On the heels of Halloween let’s talk sugar and how it can be part of a healthy diet.

By now, chances are you know that too much sugar is not good for your health…the problem is, what does “too much” actually mean?

How long is a piece of string?

Too much, too tired, too busy, too stressed, are all subjective assessments of our mind’s virtual reality and it is often incongruent to the physical world our body lives in.

Unless we have a steadfast benchmark of what “too much” actually is, then our ability to make objective healthy choices is severely comprised.

What is too much sugar?

WHO (World Health Organisation) guideline recommends adults and children reduce the daily intake of “free sugars” to less than 10% of total energy intake.

However, they also suggest a reduction to below 5% (about 6 teaspoons) will provide additional health benefits.

Qualified nutritionists will strongly recommend free sugar intake below 5%. “Free sugars” are especially sugars extracted from their plant-based origin and added to foods and drinks. It does not include sugars naturally found in fresh WHOLE fruits, vegetables, and milk.

How to objectively calculate too much sugar

If you love math and counting stuff, then this exercise will be easy for you.  All packaged and manufactured foods must, by law, have a label that tells you what is in the product, including how much sugar.

Therefore, to make healthy choices as recommended by WHO, go to the column titled “per 100g” on the packet’s label.

If the total sugar per 100g is 5g or less, then the energy intake from sugar in the product will also be 5% or less. Note we are only talking about sugar, the product could have fat which will increase its total energy value.

Lets continue; record your total daily free sugar intake by writing down the sugar in grams you actually consume from packaged foods. For example, a packet of crackers has  5g of sugar per 100g, and if you ate the whole 200g packet then you ate 10g of sugar.

With a clear record of your sugar consumption you will objectively know if you had too much sugar, that is, over 25g (6 teaspoons). Simple…..right?

Healthy eating of sugar is easier with whole food

If you are like me, and the thought of counting and recording food makes you feel nauseous,  then wholefoods are the solution for you. Let’s take a look at how easy it is to be healthy with whole foods and how quickly sugar can add up with processed foods:

NOTE: This example is for illustration purposes and not a meal recommendation. I used data published by http://www.calorieking.com.au



Be thoughtful and not extreme

There are tonnes of amazing stories of how people have quit sugar and were instantly transferred. Of the programs I have studied, none offer a sustainable solution that is easy to implement (in my opinion).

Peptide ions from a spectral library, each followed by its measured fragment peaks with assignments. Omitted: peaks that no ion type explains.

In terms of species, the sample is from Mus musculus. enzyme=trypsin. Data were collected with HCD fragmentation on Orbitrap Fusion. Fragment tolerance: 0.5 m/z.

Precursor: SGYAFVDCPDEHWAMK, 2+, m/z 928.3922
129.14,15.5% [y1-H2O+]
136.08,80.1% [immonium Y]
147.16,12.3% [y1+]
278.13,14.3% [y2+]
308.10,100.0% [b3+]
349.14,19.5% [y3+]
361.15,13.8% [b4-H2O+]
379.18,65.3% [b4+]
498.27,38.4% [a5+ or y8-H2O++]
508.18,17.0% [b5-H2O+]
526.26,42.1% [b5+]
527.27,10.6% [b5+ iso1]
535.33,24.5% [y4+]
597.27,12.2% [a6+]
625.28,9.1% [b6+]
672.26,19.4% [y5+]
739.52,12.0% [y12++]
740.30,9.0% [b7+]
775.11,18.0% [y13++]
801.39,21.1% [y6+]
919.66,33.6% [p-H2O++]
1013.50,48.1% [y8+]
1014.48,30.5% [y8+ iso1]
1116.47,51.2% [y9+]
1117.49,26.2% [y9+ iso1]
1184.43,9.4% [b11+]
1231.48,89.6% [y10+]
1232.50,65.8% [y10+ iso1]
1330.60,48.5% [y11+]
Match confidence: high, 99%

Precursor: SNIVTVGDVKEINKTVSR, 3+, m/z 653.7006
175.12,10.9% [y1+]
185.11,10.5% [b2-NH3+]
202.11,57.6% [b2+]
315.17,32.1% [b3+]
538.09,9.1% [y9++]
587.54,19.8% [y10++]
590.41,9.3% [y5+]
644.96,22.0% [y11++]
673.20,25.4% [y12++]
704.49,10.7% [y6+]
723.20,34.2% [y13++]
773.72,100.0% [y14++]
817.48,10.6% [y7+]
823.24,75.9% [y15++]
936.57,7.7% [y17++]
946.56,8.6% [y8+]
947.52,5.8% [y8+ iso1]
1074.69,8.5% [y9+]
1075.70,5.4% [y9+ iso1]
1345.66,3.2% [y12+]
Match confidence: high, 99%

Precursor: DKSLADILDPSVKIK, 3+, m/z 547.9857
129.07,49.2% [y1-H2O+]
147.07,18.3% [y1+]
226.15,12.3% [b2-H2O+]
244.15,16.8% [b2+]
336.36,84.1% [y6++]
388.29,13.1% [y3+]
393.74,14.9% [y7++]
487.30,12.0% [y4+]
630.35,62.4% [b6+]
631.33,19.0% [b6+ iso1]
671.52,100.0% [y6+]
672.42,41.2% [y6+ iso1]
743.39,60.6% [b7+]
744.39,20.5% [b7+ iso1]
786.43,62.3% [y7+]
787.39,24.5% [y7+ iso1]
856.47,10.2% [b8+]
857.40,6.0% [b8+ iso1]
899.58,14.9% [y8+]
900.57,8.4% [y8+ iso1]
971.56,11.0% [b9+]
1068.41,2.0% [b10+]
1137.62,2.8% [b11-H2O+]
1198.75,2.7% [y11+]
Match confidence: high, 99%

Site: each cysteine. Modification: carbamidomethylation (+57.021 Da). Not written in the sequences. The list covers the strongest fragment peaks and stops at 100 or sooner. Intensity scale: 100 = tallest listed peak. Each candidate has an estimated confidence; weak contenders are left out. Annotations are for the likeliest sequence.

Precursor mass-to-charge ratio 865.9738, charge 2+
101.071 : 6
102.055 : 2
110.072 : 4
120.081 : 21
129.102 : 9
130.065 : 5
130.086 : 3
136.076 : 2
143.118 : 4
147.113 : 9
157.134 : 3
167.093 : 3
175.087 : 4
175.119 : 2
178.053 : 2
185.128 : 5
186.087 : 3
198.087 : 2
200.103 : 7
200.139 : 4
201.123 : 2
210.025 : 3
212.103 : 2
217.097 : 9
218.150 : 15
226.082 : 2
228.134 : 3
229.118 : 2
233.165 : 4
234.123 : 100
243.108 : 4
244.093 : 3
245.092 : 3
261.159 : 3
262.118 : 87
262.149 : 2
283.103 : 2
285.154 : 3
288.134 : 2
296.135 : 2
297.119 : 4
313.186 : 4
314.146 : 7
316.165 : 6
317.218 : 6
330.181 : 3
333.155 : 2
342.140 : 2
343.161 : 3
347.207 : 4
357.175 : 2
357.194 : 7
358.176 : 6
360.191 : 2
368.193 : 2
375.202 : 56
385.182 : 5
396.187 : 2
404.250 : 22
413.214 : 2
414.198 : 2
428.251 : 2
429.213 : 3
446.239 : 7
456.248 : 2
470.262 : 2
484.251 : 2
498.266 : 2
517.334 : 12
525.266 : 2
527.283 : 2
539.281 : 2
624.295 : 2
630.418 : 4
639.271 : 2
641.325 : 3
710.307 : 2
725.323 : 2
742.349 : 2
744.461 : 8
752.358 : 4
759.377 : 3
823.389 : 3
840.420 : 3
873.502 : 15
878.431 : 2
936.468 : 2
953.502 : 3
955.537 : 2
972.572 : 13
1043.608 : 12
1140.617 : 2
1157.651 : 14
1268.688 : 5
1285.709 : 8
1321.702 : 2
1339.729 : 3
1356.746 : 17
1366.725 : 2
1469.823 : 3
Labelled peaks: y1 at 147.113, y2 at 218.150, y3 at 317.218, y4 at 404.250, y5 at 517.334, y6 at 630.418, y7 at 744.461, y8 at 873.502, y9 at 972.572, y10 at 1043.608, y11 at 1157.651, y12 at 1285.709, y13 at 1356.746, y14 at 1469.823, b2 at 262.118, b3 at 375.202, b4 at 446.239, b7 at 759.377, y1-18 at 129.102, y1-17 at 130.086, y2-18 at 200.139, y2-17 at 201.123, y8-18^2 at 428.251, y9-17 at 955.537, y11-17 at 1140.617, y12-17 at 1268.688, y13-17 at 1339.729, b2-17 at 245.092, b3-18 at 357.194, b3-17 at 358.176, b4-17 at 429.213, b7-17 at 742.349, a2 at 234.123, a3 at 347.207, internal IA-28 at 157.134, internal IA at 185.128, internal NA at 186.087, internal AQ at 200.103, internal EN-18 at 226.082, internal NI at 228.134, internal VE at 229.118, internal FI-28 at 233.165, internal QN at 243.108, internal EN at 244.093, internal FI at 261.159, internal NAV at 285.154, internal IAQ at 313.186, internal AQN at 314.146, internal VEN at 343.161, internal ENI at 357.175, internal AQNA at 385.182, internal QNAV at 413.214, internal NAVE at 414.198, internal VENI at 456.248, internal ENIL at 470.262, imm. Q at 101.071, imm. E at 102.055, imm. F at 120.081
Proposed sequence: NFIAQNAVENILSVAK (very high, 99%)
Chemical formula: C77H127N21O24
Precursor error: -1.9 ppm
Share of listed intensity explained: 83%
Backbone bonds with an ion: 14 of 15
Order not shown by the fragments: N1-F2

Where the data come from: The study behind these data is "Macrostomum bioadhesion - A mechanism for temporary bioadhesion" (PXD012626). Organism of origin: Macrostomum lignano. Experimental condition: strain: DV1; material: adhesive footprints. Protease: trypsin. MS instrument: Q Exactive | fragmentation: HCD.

Many “I quit sugar” programs are extremely restrictive and frankly not natural. The devil is in the detail….instead of sugar many promote artificial sugar substitutes.

Consider this; white powders are not natural, even if they do originate from plants. An example is Stevia, it is currently hailed as the king of sweeteners

Stevia is a green herb like plant and in its natural plant form it’s not that sweet, and you can’t eat too much because the chewing process gives it a bitter taste. Mother Nature really does protect us from ourselves!

Artificial sweeteners can be very effective in helping to transition off sugar, but at some point, the healthy adult option is to wean your self off the dummy and onto the wonderful world of whole foods.

Exercise can help curb sugar cravings

If after exercise you feel ravenous, then the following may be hard to swallow, but give me a chance to explain some research done by the University of Western Australia.

The study was published in the International Journal of Obesity (2013) and revealed that HIIT (High-Intensity Interval Training) was able to lower levels of ghrelin, a hormone that stimulates appetite. The study linked intense workout routines to higher levels of blood lactate (lactic acid resulting from muscle use) and blood glucose.

When both blood lactate and glucose are low, they make you feel hungry. Another way of looking at it is; if you are spending an hour on the treadmill and barely raising a sweat, you are actually working up an appetite!

PLEASE, I am not suggesting that steady state exercising like the treadmill is unhealthy – it truly is excellent for your health and fitness!

That said, it can’t hurt to increase the intensity of your workouts –  bear in mind your current fitness levels and don’t go overboard!

Our 9 minutes to fitness program is a HIIT workout, that give you a sugar like high without the calories!  Click below for more information and to download your Free 9 minute workout.


Live well with fitness!

Written by Anna: Fitness and Nutrition Personal Trainer @SquareBoxFitness.com